The rectangular-plan Herb Garden to the east of the glasshouses is more formal, set out on a Saltire Cross pattern.

There is a specimen conifer grouping in the Arboretum (Woodland Walk) located at the narrow, east corner of the garden.

References

Bibliography

Maps, plans and archives

Ordnance Survey (Surveyed 1896, Published 1898), 2nd Edition Ordnance Survey Map, 25 Inches to the Mile, London, Ordnance Survey.

Printed sources

Mowat J. L. (1959) University Botanic Garden, St Andrews. Journal, Royal Caledonian Horticultural Society 1959, pp38-48.

Mitchell R. J. (2015) The Botanic Garden in St Andrews – The History of 125 Years (1889-2014) St Andrews: McGilvray Printers

Internet sources

St Andrews Botanic Garden website: http://www.st-andrews-botanic.org/ [accessed 12/06/2016].

National Tree Register: http://www.treeregister.org/membership/search_champion.php [accessed 12/06/2016].

Botanic Gardens Conservation International:

https://www.bgci.org/garden.php?id=233&ftrCountry=All&ftrKeyword=st+andrews&ftrBGCImem=&ftrIAReg [accessed 12/06/2016].

The Plantsman (Sept 2012) 'Conserving Cultivars' Plant Heritage's Threatened Plants Project:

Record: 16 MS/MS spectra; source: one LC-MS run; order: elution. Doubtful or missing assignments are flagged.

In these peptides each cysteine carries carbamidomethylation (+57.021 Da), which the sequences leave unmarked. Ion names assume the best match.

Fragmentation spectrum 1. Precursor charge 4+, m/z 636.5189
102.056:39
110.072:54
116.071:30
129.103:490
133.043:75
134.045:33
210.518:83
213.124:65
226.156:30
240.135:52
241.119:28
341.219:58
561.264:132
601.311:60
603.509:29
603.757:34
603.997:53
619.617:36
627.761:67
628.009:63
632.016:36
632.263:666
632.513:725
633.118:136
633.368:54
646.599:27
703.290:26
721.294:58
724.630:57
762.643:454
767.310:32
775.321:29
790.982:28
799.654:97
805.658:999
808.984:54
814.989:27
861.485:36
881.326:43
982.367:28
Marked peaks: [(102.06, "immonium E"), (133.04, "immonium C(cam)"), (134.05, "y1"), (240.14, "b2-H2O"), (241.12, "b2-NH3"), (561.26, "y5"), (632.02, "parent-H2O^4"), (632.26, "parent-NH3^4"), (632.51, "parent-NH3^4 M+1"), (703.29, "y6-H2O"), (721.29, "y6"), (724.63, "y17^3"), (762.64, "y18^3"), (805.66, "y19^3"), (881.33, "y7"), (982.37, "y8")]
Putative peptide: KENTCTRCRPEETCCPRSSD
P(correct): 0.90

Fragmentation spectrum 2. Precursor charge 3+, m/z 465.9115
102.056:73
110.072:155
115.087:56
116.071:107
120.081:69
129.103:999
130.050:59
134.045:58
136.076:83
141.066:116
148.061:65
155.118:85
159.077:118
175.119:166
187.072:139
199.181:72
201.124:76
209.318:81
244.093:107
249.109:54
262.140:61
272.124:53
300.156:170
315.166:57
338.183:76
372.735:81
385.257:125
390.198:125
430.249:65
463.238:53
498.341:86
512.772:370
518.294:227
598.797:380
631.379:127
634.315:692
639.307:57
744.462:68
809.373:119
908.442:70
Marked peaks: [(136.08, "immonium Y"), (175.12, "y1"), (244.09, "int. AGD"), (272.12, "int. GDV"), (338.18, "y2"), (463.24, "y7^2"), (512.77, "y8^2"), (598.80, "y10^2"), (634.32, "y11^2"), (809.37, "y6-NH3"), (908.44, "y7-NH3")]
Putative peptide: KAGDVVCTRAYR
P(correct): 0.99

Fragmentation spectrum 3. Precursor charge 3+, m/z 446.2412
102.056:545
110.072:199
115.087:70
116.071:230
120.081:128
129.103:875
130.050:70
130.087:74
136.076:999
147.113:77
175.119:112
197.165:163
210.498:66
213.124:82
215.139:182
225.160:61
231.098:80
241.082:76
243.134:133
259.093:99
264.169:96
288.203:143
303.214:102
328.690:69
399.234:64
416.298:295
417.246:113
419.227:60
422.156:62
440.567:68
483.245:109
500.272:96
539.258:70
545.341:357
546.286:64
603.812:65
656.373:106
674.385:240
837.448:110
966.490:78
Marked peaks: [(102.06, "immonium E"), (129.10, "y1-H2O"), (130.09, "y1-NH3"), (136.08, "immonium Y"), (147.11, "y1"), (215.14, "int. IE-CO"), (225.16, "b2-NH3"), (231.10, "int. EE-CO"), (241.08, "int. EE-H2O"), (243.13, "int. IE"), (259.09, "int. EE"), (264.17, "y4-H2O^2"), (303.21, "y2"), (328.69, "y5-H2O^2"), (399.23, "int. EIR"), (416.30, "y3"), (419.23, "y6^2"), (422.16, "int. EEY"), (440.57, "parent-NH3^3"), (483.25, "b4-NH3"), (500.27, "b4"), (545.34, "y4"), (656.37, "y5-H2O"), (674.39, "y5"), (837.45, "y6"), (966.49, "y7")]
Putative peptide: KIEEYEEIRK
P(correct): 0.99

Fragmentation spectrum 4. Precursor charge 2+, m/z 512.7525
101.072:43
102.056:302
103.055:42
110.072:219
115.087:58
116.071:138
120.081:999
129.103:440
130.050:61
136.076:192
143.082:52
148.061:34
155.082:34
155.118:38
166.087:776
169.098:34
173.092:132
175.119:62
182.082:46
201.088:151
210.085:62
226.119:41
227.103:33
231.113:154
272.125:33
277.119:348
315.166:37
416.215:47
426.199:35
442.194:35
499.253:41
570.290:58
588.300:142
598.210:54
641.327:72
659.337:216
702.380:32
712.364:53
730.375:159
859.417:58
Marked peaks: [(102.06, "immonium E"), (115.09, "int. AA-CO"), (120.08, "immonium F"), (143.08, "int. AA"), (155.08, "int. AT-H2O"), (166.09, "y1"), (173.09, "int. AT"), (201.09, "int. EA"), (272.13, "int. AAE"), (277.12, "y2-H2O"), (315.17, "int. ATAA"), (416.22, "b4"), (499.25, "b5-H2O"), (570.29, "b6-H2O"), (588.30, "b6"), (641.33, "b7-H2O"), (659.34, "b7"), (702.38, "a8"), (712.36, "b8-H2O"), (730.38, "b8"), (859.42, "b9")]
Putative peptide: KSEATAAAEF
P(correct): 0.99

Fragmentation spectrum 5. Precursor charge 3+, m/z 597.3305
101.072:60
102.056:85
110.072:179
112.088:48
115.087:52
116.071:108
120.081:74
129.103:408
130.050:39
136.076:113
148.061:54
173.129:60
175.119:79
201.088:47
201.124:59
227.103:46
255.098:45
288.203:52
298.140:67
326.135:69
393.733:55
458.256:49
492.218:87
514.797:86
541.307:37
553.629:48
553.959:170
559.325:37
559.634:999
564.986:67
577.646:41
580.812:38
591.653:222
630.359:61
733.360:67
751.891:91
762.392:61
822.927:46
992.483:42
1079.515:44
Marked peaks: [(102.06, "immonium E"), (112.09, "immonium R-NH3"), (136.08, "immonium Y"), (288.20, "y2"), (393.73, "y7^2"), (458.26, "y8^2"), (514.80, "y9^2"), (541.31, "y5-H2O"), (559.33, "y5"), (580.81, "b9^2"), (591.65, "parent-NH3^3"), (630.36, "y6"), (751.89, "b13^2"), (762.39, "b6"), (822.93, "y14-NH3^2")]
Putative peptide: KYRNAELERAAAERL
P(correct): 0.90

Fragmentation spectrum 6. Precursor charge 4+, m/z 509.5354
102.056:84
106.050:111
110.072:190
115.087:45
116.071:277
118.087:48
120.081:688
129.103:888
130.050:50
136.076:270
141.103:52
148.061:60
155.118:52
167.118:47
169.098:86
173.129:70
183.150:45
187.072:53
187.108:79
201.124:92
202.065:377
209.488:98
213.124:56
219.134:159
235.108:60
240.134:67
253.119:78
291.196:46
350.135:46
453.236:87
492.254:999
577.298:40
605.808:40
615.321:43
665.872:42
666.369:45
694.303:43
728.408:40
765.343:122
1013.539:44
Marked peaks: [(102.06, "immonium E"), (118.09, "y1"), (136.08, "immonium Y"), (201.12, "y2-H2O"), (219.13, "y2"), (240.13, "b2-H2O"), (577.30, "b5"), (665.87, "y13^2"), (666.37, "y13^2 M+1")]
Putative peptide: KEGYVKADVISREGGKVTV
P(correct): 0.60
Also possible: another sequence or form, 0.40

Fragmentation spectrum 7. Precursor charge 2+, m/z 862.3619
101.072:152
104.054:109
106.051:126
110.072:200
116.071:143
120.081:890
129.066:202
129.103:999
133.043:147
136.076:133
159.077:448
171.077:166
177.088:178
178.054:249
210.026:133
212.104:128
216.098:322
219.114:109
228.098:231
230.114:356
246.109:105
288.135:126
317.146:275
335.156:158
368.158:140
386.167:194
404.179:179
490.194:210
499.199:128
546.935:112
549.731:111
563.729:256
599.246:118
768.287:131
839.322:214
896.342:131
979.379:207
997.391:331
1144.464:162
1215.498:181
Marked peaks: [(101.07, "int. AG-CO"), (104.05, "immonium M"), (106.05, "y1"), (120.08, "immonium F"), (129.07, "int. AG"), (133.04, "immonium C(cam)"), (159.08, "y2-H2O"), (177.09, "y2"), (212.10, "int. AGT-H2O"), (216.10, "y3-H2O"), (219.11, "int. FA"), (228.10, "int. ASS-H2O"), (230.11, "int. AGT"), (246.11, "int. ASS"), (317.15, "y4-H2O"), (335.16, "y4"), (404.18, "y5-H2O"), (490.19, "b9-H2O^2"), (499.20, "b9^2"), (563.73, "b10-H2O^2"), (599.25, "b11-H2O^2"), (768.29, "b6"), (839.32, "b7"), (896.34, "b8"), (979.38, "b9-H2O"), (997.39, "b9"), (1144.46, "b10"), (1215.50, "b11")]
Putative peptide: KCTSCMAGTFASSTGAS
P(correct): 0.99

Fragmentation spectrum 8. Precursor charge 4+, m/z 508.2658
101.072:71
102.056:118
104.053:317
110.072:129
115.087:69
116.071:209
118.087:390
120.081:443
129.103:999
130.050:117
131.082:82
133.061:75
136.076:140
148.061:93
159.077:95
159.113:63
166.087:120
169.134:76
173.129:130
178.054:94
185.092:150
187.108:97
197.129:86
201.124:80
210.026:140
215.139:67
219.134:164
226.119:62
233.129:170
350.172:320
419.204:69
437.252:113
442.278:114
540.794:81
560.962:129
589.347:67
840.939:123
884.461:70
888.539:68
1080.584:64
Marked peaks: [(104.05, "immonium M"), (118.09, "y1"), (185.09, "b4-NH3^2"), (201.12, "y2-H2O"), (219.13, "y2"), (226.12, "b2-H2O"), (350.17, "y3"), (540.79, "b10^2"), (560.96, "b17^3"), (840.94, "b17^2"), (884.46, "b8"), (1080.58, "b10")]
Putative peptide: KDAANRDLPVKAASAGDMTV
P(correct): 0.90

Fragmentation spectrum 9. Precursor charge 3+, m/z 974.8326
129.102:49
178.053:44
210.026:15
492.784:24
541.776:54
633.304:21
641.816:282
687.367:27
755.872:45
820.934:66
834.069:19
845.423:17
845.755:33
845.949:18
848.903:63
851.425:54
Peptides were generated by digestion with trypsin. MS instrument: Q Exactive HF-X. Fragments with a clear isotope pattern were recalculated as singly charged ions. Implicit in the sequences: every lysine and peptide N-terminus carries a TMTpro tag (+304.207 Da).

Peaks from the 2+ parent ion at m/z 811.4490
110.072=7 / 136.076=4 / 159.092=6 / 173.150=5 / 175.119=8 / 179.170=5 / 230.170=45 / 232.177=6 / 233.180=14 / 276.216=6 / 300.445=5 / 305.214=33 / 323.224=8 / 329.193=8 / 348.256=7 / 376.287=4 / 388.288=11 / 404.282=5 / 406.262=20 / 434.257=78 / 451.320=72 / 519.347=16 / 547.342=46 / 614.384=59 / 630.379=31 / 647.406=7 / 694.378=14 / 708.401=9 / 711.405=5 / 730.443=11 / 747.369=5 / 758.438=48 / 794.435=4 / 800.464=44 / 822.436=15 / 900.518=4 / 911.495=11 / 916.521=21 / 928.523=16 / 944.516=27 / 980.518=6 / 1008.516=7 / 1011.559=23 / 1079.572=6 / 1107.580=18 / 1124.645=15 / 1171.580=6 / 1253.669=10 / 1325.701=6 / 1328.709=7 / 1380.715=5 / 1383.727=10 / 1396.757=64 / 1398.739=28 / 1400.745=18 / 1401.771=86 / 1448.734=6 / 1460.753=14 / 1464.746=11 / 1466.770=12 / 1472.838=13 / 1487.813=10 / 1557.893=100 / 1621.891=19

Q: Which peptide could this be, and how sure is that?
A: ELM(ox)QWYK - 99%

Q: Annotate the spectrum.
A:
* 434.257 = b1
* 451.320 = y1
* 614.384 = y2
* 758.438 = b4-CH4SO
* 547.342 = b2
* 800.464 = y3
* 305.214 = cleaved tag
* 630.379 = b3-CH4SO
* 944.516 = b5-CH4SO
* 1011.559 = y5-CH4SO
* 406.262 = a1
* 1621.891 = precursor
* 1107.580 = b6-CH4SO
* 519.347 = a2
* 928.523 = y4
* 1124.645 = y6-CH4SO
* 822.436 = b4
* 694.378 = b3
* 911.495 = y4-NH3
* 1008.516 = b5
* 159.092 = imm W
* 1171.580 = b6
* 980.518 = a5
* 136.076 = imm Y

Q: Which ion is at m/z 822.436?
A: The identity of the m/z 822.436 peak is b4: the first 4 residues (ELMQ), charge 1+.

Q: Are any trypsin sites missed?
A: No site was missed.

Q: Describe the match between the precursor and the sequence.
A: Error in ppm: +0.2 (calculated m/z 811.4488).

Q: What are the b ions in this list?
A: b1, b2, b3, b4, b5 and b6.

http://www.nccpg.com/Conservation-resources/TPP/Conserving-cultivars-Plantsman-September-2012.aspx [accessed 12/06/2016].

About the Inventory of Gardens and Designed Landscapes

Historic Environment Scotland is responsible for the designation of buildings, monuments, gardens and designed landscapes and historic battlefields. We also advise Scottish Ministers on the designation of historic marine protected areas.

The inventory is a list of Scotland's most important gardens and designed landscapes. We maintain the inventory under the terms of the Ancient Monuments and Archaeological Areas Act 1979.

We add sites of national importance to the inventory using the criteria published in the Historic Environment Scotland Policy Statement.

The information in the inventory record gives an indication of the national importance of the site(s). It is not a definitive account or a complete description of the site(s). The format of records has changed over time. Earlier records may be brief and some information will not have been recorded.

Enquiries about development proposals, such as those requiring planning permission, on or around inventory sites should be made to the planning authority. The planning authority is the main point of contact for all applications of this type.

Find out more about the inventory of gardens and designed landscapes and our other designations at www.historicenvironment.scot. You can contact us on 0131 668 8716 or at designations@hes.scot.

Images

St Andrews Botanic Garden, central path with green foliage to left and right
St Andrews Botanic Garden, trees to left and right, rocks and water in centre, white sky above.
St Andrews Botanic Garden. Trees and shrubs, narrow strip of white sky above
St Andrews Botanic Garden, central path, cactus to left, glass roof to top.

Printed: 14/11/2018 13:41